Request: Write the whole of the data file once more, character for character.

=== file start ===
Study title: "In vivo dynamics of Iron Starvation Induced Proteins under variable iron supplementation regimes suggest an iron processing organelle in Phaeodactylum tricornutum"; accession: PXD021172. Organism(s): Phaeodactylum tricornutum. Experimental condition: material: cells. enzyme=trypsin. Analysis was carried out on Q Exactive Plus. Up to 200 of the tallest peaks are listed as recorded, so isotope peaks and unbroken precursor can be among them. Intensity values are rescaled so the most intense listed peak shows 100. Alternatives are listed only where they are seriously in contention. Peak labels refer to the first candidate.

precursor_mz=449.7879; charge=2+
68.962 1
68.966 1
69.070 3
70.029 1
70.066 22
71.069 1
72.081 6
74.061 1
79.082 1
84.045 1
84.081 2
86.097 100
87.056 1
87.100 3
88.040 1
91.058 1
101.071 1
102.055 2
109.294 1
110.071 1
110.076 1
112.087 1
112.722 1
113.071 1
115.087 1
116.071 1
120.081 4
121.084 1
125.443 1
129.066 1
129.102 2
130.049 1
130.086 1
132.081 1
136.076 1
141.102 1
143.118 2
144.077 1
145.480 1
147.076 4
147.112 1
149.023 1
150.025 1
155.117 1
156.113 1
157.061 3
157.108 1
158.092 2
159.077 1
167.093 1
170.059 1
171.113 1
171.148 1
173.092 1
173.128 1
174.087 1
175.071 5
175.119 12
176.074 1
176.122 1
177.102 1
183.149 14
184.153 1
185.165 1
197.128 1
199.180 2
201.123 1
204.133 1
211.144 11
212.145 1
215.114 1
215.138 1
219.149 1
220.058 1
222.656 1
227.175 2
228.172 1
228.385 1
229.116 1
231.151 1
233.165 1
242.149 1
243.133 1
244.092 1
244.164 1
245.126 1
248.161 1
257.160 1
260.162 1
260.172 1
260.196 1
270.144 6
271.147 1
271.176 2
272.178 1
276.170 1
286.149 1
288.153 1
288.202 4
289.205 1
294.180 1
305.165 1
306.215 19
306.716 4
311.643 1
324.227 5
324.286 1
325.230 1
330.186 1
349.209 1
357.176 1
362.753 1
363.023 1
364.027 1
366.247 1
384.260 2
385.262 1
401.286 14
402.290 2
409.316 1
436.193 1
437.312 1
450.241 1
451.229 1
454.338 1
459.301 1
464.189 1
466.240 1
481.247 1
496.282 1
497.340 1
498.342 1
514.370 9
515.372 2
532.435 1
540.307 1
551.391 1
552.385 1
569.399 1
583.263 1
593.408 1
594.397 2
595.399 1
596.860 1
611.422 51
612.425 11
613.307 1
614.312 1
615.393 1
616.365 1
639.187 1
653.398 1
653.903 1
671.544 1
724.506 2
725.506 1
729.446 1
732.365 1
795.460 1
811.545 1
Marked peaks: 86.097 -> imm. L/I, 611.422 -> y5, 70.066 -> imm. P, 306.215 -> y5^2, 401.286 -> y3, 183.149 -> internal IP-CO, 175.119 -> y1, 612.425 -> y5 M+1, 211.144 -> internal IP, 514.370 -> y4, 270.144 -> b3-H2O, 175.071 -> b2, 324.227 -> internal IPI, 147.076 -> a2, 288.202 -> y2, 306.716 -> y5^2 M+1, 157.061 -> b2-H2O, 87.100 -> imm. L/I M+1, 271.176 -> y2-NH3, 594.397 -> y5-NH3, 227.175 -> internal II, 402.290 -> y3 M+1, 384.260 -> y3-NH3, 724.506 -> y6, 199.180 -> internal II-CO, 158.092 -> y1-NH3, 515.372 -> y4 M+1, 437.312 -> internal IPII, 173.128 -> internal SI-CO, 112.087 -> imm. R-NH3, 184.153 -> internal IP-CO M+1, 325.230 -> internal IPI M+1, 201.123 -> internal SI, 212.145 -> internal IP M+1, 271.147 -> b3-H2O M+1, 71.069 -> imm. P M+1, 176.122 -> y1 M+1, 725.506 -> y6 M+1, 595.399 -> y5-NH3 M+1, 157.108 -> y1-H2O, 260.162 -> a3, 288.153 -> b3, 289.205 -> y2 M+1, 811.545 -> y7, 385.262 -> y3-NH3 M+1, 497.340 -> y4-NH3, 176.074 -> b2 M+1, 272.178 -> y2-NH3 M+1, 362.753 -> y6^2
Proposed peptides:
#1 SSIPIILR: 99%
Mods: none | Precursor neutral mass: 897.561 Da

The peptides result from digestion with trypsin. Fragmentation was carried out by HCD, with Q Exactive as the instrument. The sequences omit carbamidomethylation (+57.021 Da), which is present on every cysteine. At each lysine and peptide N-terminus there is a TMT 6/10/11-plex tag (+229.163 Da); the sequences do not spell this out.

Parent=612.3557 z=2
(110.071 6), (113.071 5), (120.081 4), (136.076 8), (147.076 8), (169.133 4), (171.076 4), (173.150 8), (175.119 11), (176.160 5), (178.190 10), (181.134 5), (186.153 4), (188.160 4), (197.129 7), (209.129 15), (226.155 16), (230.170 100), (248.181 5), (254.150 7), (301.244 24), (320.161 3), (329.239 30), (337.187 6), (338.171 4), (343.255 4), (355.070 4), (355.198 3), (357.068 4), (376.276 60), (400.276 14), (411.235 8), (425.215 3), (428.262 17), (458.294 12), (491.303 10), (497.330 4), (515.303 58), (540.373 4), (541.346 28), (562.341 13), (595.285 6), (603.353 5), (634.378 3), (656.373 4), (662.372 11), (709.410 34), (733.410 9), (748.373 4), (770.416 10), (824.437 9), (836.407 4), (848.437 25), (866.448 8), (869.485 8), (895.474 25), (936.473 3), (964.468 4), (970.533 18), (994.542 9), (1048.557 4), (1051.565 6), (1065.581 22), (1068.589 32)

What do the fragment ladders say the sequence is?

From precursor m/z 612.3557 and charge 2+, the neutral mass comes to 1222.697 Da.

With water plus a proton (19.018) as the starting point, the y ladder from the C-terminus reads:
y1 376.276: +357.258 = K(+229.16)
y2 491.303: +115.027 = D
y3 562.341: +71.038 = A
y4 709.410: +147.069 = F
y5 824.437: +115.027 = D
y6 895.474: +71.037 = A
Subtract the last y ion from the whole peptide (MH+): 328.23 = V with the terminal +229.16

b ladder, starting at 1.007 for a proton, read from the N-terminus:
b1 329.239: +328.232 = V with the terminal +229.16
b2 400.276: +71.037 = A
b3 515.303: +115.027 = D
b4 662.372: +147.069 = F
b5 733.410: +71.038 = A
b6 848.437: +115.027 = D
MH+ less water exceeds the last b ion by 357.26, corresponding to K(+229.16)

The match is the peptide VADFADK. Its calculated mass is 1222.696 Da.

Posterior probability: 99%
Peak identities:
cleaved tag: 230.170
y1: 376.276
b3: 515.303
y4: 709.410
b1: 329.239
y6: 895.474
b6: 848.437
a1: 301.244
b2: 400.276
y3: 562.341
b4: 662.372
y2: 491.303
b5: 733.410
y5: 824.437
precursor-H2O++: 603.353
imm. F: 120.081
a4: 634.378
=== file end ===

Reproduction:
Study title: "In vivo dynamics of Iron Starvation Induced Proteins under variable iron supplementation regimes suggest an iron processing organelle in Phaeodactylum tricornutum"; accession: PXD021172. Organism(s): Phaeodactylum tricornutum. Experimental condition: material: cells. enzyme=trypsin. Analysis was carried out on Q Exactive Plus. Up to 200 of the tallest peaks are listed as recorded, so isotope peaks and unbroken precursor can be among them. Intensity values are rescaled so the most intense listed peak shows 100. Alternatives are listed only where they are seriously in contention. Peak labels refer to the first candidate.

precursor_mz=449.7879; charge=2+
68.962 1
68.966 1
69.070 3
70.029 1
70.066 22
71.069 1
72.081 6
74.061 1
79.082 1
84.045 1
84.081 2
86.097 100
87.056 1
87.100 3
88.040 1
91.058 1
101.071 1
102.055 2
109.294 1
110.071 1
110.076 1
112.087 1
112.722 1
113.071 1
115.087 1
116.071 1
120.081 4
121.084 1
125.443 1
129.066 1
129.102 2
130.049 1
130.086 1
132.081 1
136.076 1
141.102 1
143.118 2
144.077 1
145.480 1
147.076 4
147.112 1
149.023 1
150.025 1
155.117 1
156.113 1
157.061 3
157.108 1
158.092 2
159.077 1
167.093 1
170.059 1
171.113 1
171.148 1
173.092 1
173.128 1
174.087 1
175.071 5
175.119 12
176.074 1
176.122 1
177.102 1
183.149 14
184.153 1
185.165 1
197.128 1
199.180 2
201.123 1
204.133 1
211.144 11
212.145 1
215.114 1
215.138 1
219.149 1
220.058 1
222.656 1
227.175 2
228.172 1
228.385 1
229.116 1
231.151 1
233.165 1
242.149 1
243.133 1
244.092 1
244.164 1
245.126 1
248.161 1
257.160 1
260.162 1
260.172 1
260.196 1
270.144 6
271.147 1
271.176 2
272.178 1
276.170 1
286.149 1
288.153 1
288.202 4
289.205 1
294.180 1
305.165 1
306.215 19
306.716 4
311.643 1
324.227 5
324.286 1
325.230 1
330.186 1
349.209 1
357.176 1
362.753 1
363.023 1
364.027 1
366.247 1
384.260 2
385.262 1
401.286 14
402.290 2
409.316 1
436.193 1
437.312 1
450.241 1
451.229 1
454.338 1
459.301 1
464.189 1
466.240 1
481.247 1
496.282 1
497.340 1
498.342 1
514.370 9
515.372 2
532.435 1
540.307 1
551.391 1
552.385 1
569.399 1
583.263 1
593.408 1
594.397 2
595.399 1
596.860 1
611.422 51
612.425 11
613.307 1
614.312 1
615.393 1
616.365 1
639.187 1
653.398 1
653.903 1
671.544 1
724.506 2
725.506 1
729.446 1
732.365 1
795.460 1
811.545 1
Marked peaks: 86.097 -> imm. L/I, 611.422 -> y5, 70.066 -> imm. P, 306.215 -> y5^2, 401.286 -> y3, 183.149 -> internal IP-CO, 175.119 -> y1, 612.425 -> y5 M+1, 211.144 -> internal IP, 514.370 -> y4, 270.144 -> b3-H2O, 175.071 -> b2, 324.227 -> internal IPI, 147.076 -> a2, 288.202 -> y2, 306.716 -> y5^2 M+1, 157.061 -> b2-H2O, 87.100 -> imm. L/I M+1, 271.176 -> y2-NH3, 594.397 -> y5-NH3, 227.175 -> internal II, 402.290 -> y3 M+1, 384.260 -> y3-NH3, 724.506 -> y6, 199.180 -> internal II-CO, 158.092 -> y1-NH3, 515.372 -> y4 M+1, 437.312 -> internal IPII, 173.128 -> internal SI-CO, 112.087 -> imm. R-NH3, 184.153 -> internal IP-CO M+1, 325.230 -> internal IPI M+1, 201.123 -> internal SI, 212.145 -> internal IP M+1, 271.147 -> b3-H2O M+1, 71.069 -> imm. P M+1, 176.122 -> y1 M+1, 725.506 -> y6 M+1, 595.399 -> y5-NH3 M+1, 157.108 -> y1-H2O, 260.162 -> a3, 288.153 -> b3, 289.205 -> y2 M+1, 811.545 -> y7, 385.262 -> y3-NH3 M+1, 497.340 -> y4-NH3, 176.074 -> b2 M+1, 272.178 -> y2-NH3 M+1, 362.753 -> y6^2
Proposed peptides:
#1 SSIPIILR: 99%
Mods: none | Precursor neutral mass: 897.561 Da

The peptides result from digestion with trypsin. Fragmentation was carried out by HCD, with Q Exactive as the instrument. The sequences omit carbamidomethylation (+57.021 Da), which is present on every cysteine. At each lysine and peptide N-terminus there is a TMT 6/10/11-plex tag (+229.163 Da); the sequences do not spell this out.

Parent=612.3557 z=2
(110.071 6), (113.071 5), (120.081 4), (136.076 8), (147.076 8), (169.133 4), (171.076 4), (173.150 8), (175.119 11), (176.160 5), (178.190 10), (181.134 5), (186.153 4), (188.160 4), (197.129 7), (209.129 15), (226.155 16), (230.170 100), (248.181 5), (254.150 7), (301.244 24), (320.161 3), (329.239 30), (337.187 6), (338.171 4), (343.255 4), (355.070 4), (355.198 3), (357.068 4), (376.276 60), (400.276 14), (411.235 8), (425.215 3), (428.262 17), (458.294 12), (491.303 10), (497.330 4), (515.303 58), (540.373 4), (541.346 28), (562.341 13), (595.285 6), (603.353 5), (634.378 3), (656.373 4), (662.372 11), (709.410 34), (733.410 9), (748.373 4), (770.416 10), (824.437 9), (836.407 4), (848.437 25), (866.448 8), (869.485 8), (895.474 25), (936.473 3), (964.468 4), (970.533 18), (994.542 9), (1048.557 4), (1051.565 6), (1065.581 22), (1068.589 32)

What do the fragment ladders say the sequence is?

From precursor m/z 612.3557 and charge 2+, the neutral mass comes to 1222.697 Da.

With water plus a proton (19.018) as the starting point, the y ladder from the C-terminus reads:
y1 376.276: +357.258 = K(+229.16)
y2 491.303: +115.027 = D
y3 562.341: +71.038 = A
y4 709.410: +147.069 = F
y5 824.437: +115.027 = D
y6 895.474: +71.037 = A
Subtract the last y ion from the whole peptide (MH+): 328.23 = V with the terminal +229.16

b ladder, starting at 1.007 for a proton, read from the N-terminus:
b1 329.239: +328.232 = V with the terminal +229.16
b2 400.276: +71.037 = A
b3 515.303: +115.027 = D
b4 662.372: +147.069 = F
b5 733.410: +71.038 = A
b6 848.437: +115.027 = D
MH+ less water exceeds the last b ion by 357.26, corresponding to K(+229.16)

The match is the peptide VADFADK. Its calculated mass is 1222.696 Da.

Posterior probability: 99%
Peak identities:
cleaved tag: 230.170
y1: 376.276
b3: 515.303
y4: 709.410
b1: 329.239
y6: 895.474
b6: 848.437
a1: 301.244
b2: 400.276
y3: 562.341
b4: 662.372
y2: 491.303
b5: 733.410
y5: 824.437
precursor-H2O++: 603.353
imm. F: 120.081
a4: 634.378